Obama has the same in mind as he lifts what he calls the “restrictions” on US bombing and drone attacks. This means that missiles and 500-pound bombs can smash the homes of peasant people, as they are doing without restriction in Yemen, Pakistan, Afghanistan and Somalia – as they did in Cambodia, Vietnam and Laos.

On 23 September, a Tomahawk cruise missile hit a village in Idlib Province in Syria, killing as many as a dozen civilians, including women and children. None waved a black flag.

The day Hain’s article appeared, Denis Halliday and Hans Von Sponeck happened to be in London and came to visit me. They were not shocked by the lethal hypocrisy of a politician, but lamented the enduring, almost inexplicable absence of intelligent diplomacy in negotiating a semblance of truce.

Across the world, from Northern Ireland to Nepal, those regarding each other as terrorists and heretics have faced each other across a table. Why not now in Iraq and Syria.

Like Ebola from West Africa, a bacteria called “perpetual war” has crossed the Atlantic. Lord Richards, until recently head of the British military, wants “boots on the ground” now.

There is a vapid, almost sociopathic verboseness from Cameron, Obama and their “coalition of the willing” – notably Australia’s aggressively weird Tony Abbott – as they prescribe more violence delivered from 30,000 feet on places where the blood of previous adventures never dried.

They have never seen bombing and they apparently love it so much they want it to overthrow their one potentially valuable ally,  Syria. This is nothing new, as the following leaked UK-US intelligence file illustrates,  and written in 1957:

In order to facilitate the action of liberative [sic] forces… a special effort should be made to eliminate certain key individuals [and] to proceed with internal disturbances in Syria. CIA is prepared, and SIS (MI6) will attempt to mount minor sabotage and coup de main [sic] incidents within Syria, working through contacts with individuals… a necessary degree of fear… frontier and [staged] border clashes [will] provide a pretext for intervention… the CIA and SIS should use… capabilities in both psychological and action fields to augment tension.”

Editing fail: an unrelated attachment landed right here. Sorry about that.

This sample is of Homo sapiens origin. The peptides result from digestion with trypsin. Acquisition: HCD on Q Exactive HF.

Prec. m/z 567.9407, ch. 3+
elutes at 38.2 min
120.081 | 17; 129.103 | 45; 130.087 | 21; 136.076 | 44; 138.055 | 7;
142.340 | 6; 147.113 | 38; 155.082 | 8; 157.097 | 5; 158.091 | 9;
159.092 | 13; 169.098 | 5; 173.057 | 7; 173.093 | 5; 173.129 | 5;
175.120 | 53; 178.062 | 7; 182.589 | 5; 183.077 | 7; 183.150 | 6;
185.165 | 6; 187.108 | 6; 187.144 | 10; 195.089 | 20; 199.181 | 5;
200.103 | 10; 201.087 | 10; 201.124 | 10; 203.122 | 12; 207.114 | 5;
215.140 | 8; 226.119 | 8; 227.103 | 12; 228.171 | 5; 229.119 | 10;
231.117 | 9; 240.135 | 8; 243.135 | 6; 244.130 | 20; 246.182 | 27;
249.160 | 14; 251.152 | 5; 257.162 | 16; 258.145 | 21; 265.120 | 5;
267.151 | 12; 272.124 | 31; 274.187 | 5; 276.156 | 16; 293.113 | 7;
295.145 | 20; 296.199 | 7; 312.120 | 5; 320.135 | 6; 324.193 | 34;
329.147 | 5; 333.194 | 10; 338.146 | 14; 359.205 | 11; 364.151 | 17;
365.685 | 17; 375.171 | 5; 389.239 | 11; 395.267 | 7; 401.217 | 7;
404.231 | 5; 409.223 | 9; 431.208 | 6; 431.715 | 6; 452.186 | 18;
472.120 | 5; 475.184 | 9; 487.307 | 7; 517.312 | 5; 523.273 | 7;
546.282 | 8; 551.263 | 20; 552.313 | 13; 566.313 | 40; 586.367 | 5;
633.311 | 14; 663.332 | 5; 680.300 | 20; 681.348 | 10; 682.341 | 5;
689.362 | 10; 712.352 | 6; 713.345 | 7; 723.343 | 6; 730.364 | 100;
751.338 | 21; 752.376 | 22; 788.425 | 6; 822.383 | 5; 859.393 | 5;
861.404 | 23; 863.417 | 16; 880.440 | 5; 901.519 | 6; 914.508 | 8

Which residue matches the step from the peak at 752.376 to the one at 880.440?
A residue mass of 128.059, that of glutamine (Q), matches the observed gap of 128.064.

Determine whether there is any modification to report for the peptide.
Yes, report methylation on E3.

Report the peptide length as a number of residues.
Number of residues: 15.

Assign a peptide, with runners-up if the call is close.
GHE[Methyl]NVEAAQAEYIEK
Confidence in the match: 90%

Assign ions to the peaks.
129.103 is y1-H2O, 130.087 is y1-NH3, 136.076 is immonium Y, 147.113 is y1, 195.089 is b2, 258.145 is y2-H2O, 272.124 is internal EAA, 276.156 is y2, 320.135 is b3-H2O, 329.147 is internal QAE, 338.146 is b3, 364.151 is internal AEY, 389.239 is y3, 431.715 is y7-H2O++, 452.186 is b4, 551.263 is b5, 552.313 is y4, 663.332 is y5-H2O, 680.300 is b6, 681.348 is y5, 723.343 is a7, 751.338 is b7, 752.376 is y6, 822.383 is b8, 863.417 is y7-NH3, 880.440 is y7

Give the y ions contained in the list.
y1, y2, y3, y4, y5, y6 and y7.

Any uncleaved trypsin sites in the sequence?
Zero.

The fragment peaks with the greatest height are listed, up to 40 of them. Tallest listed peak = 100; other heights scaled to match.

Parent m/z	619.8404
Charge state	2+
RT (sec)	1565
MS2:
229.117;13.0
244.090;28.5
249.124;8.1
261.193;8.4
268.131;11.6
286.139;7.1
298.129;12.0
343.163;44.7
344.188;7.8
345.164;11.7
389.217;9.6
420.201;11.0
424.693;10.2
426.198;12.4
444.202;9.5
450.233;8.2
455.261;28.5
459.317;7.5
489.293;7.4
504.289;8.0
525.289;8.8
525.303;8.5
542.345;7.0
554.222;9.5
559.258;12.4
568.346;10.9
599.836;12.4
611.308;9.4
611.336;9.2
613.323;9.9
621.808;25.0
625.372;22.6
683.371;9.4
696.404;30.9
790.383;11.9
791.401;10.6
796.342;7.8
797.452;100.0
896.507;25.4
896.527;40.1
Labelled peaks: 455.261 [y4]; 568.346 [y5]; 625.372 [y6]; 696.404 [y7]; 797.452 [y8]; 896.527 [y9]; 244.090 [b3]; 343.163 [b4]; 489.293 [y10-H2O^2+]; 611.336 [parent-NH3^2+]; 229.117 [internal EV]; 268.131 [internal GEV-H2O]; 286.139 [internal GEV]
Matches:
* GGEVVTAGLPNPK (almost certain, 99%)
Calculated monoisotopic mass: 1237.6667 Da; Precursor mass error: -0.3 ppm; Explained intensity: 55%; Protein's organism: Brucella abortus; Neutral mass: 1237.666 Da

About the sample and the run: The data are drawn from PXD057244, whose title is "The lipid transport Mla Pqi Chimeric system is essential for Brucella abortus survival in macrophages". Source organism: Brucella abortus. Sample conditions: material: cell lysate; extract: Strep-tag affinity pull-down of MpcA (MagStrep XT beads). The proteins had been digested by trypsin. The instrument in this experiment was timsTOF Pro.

In the imperial world, nothing essentially changes.

Last year, the former French Foreign Minister Roland Dumas revealed that “two years before the Arab spring”, he was told in London that a war on Syria was planned. “I am going to tell you something,” he said in an interview with the French TV channel LPC, “I was in England two years before the violence in Syria on other business. I met top British officials, who confessed to me that they were preparing something in Syria… Britain was organising an invasion of rebels into Syria. They even asked me, although I was no longer Minister for Foreign Affairs, if I would like to participate… This operation goes way back. It was prepared, preconceived and planned.”

The only effective opponents of ISIS are accredited demons of the west – Syria, Iran, Hezbollah. The obstacle is Turkey, an “ally” and a member of Nato, which has conspired with the CIA, MI6 and the Gulf medievalists to channel support to the Syrian “rebels”, including those now calling themselves ISIS.

Supporting Turkey in its long-held ambition for regional dominance by overthrowing the Assad government beckons a major conventional war and the horrific dismemberment of the most ethnically diverse state in the Middle East.

A truce – however difficult to achieve – is the only way out of this imperial maze; otherwise, the beheadings will continue. That genuine negotiations with Syria should be seen as “morally questionable” (the Guardian) suggests that the assumptions of moral superiority among those who supported the war criminal Blair remain not only absurd, but dangerous.

Together with a truce, there should be an immediate cessation of all shipments of war materials to Israel and recognition of the State of Palestine. The issue of Palestine is the region’s most festering open wound, and the oft-stated justification for the rise of Islamic extremism. Osama bin Laden made that clear. Palestine also offers hope. Give justice to the Palestinians and you begin to change the world around them.

More than 40 years ago, the Nixon-Kissinger bombing of Cambodia unleashed a torrent of suffering from which that country has never recovered. The same is true of the Blair-Bush crime in Iraq.